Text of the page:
I had the pleasure of refinishing a dry sink and cedar chest for a client recently. Both items had been in the family and held sentimental value. The dry sink had been painted red at some point over the years, and had also served as a teething block for some puppies along the way! It had some significant damage to the base of the unit. The client was looking to have it repainted for her living room and provided this bracelet as the color palette. After viewing some examples of the finish she was looking for, I had a vision for what I needed to do. She also asked me to refinish a cedar chest that would become a coffee table for the same room. She wanted it to look rustic and worn, and utilize the same color palette as the dry sink.
As with all projects, the first step is damage repair. I rebuilt the corners of the base with a combination of epoxy and wood filler. I also randomly filled large scratches and dings, while leaving a lot of the wear and tear alone so that it would show the character and patina from its history.
Next, since the red paint that had been used was latex and was sticky and rubbery, I sanded the areas where it was peeling away and applied a base coat of black flat paint. Then I started dry brushing in Benjamin Moore’s Cool Aqua. In this case, I use the word dry brushing loosely since I actually did have quite a bit of paint on the brush. I just painted it with consistent strokes to purposely not achieve full coverage. Next, to bring in the brown tones of the bracelet, I dry brushed Waverly’s Truffle on top of the aqua. Finally, I very sparingly added more aqua on top of the brown to give it a worn (rather than patchy) appearance. I sealed the entire piece in General Finishes Flat out Flat for a completely matte finish.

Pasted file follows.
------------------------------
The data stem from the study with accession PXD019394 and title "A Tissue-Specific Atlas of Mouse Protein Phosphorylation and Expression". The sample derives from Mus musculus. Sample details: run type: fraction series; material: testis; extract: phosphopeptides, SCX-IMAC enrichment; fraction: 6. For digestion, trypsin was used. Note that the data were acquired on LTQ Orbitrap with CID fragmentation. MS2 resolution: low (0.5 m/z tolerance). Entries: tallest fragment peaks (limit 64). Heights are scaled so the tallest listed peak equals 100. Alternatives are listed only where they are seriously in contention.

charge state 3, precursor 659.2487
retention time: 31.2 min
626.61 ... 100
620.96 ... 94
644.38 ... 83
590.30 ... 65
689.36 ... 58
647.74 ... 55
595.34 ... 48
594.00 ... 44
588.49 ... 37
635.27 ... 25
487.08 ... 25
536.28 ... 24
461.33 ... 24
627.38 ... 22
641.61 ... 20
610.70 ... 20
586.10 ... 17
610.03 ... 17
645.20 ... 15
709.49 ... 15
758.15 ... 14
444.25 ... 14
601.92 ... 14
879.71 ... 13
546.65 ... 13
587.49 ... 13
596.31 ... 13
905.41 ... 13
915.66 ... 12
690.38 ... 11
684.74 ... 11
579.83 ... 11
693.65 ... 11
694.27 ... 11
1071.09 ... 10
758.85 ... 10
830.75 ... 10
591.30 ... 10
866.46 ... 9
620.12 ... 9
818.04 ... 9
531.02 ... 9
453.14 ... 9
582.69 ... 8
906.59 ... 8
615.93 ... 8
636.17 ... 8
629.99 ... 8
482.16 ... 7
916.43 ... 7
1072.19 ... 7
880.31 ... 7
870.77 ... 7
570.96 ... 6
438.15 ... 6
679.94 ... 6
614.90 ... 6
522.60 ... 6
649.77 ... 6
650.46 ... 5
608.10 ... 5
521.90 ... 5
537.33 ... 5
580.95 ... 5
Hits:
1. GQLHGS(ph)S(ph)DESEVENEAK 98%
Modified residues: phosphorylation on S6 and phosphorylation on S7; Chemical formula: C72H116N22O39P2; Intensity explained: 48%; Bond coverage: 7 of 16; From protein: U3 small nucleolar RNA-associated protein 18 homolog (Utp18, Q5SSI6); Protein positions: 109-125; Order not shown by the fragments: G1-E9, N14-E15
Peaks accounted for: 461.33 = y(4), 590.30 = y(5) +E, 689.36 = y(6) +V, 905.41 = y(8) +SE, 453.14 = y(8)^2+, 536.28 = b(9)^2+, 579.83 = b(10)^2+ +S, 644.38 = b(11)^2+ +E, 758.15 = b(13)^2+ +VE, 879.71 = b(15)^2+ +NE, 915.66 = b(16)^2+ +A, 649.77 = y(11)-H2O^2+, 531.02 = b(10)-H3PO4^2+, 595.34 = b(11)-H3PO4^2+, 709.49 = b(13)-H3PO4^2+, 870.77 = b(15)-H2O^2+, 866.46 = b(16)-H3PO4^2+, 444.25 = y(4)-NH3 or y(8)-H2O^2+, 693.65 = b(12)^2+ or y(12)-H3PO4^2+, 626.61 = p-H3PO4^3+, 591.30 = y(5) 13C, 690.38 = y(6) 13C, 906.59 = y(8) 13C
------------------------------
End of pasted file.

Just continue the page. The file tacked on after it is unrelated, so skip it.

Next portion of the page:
Since the finish was bold, I wanted to wait until I finished painting to select the drawer pulls. I actually took a drawer and door with me to the store. My original thought was rusted iron, but once I saw the copper pulls I was in love. I texted the client several options and silently hoped she would pick the copper. SHE DID!!!
My next challenge was coordinating the cedar chest with the dry sink. The chest had significant damage to the top as the veneer was starting to peel. The rest of the piece was in great condition. It did have a gloss finish that I knew I was going to need to address in order to create the rustic look she was after. I started by removing all loose veneer. As I was peeling it away I noticed solid wood beneath, so rather than attempting to repair it in patches, I removed the entire veneer top. Once I was down to the wood, I used a planer to give it a rough-sawn appearance. Then I used the same techniques to paint the top as I had the dry sink. The uneven finish caught the paint and highlighted the aged look. It was EXACTLY what I was looking for. To finish it off I gave a rough sanding to the remainder of the cedar chest and applied a coat of Flat out Flat finish to it as well. It covered all the sanding marks and removed the gloss finish. The piece looked rustic and worn–the perfect match to the dry sink.
What a spectacular use (reuse) of old, sentimental furniture. It still carries all of the memories and sentiment, but are now a functional part of this family’s home.
Hold my wine, I’ve got this…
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